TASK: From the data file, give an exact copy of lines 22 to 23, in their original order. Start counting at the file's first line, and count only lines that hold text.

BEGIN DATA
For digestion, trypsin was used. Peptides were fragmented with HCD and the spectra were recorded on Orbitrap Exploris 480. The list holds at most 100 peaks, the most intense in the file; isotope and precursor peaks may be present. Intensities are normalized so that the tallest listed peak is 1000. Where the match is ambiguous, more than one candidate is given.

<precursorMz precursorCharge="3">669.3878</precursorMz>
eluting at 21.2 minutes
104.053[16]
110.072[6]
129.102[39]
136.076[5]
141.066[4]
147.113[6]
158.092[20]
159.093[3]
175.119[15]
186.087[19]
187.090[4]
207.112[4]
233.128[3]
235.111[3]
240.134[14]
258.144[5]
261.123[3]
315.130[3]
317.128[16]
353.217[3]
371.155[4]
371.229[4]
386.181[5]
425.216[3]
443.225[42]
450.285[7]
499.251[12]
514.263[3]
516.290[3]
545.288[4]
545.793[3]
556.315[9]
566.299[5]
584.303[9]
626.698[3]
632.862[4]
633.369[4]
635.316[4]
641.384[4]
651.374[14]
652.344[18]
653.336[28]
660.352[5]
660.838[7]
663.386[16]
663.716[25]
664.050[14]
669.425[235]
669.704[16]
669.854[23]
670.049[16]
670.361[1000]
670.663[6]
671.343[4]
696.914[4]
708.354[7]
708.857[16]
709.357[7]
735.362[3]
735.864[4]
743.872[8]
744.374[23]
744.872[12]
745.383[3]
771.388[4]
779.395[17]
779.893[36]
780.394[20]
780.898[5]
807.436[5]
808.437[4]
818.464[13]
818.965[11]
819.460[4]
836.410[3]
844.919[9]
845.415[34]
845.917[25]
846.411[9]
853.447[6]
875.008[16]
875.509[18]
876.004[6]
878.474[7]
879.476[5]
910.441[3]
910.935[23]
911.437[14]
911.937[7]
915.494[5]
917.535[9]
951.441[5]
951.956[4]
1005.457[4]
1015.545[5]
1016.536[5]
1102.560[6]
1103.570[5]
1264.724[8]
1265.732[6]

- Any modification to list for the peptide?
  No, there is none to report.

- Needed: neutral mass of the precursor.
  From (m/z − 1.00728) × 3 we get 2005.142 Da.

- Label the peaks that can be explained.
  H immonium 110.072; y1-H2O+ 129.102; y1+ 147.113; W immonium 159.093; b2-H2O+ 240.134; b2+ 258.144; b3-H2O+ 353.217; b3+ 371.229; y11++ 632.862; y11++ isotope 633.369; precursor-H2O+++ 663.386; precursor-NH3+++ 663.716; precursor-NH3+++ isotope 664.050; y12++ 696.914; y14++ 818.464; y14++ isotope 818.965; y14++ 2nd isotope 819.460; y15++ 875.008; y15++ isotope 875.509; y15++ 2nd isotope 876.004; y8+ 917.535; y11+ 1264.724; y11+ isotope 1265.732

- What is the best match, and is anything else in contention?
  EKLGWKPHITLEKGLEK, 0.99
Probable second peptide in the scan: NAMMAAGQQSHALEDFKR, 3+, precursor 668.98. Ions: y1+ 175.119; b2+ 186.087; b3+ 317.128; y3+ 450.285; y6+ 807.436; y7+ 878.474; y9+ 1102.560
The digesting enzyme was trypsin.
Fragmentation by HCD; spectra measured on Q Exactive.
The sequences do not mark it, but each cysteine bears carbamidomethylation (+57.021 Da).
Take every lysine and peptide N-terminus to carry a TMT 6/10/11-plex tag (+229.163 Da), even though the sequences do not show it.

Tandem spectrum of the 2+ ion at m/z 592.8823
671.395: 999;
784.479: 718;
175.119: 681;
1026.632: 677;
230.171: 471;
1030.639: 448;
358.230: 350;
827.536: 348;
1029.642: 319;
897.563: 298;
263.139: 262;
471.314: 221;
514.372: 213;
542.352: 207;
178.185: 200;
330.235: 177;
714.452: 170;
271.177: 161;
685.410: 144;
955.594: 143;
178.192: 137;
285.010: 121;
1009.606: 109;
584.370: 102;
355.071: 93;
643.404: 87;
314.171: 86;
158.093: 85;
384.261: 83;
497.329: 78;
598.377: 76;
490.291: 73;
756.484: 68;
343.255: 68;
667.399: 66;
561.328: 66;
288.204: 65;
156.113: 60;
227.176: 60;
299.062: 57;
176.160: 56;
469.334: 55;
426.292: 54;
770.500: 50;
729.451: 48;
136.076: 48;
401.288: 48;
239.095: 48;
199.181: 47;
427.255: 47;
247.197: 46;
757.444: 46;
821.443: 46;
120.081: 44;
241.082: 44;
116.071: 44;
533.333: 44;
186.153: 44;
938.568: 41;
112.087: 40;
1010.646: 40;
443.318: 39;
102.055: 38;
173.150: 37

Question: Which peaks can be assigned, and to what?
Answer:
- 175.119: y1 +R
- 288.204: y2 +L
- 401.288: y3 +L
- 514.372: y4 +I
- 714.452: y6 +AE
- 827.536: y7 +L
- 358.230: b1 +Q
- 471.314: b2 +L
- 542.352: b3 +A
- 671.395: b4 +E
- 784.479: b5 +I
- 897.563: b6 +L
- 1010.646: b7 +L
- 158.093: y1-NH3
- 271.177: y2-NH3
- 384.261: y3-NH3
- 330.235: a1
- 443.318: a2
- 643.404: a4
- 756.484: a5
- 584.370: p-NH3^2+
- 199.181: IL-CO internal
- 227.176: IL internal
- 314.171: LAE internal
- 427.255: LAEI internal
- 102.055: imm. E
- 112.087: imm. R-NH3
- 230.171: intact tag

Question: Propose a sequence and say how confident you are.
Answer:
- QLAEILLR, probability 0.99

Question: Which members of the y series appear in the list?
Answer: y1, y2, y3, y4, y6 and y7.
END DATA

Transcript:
317.128[16]
353.217[3]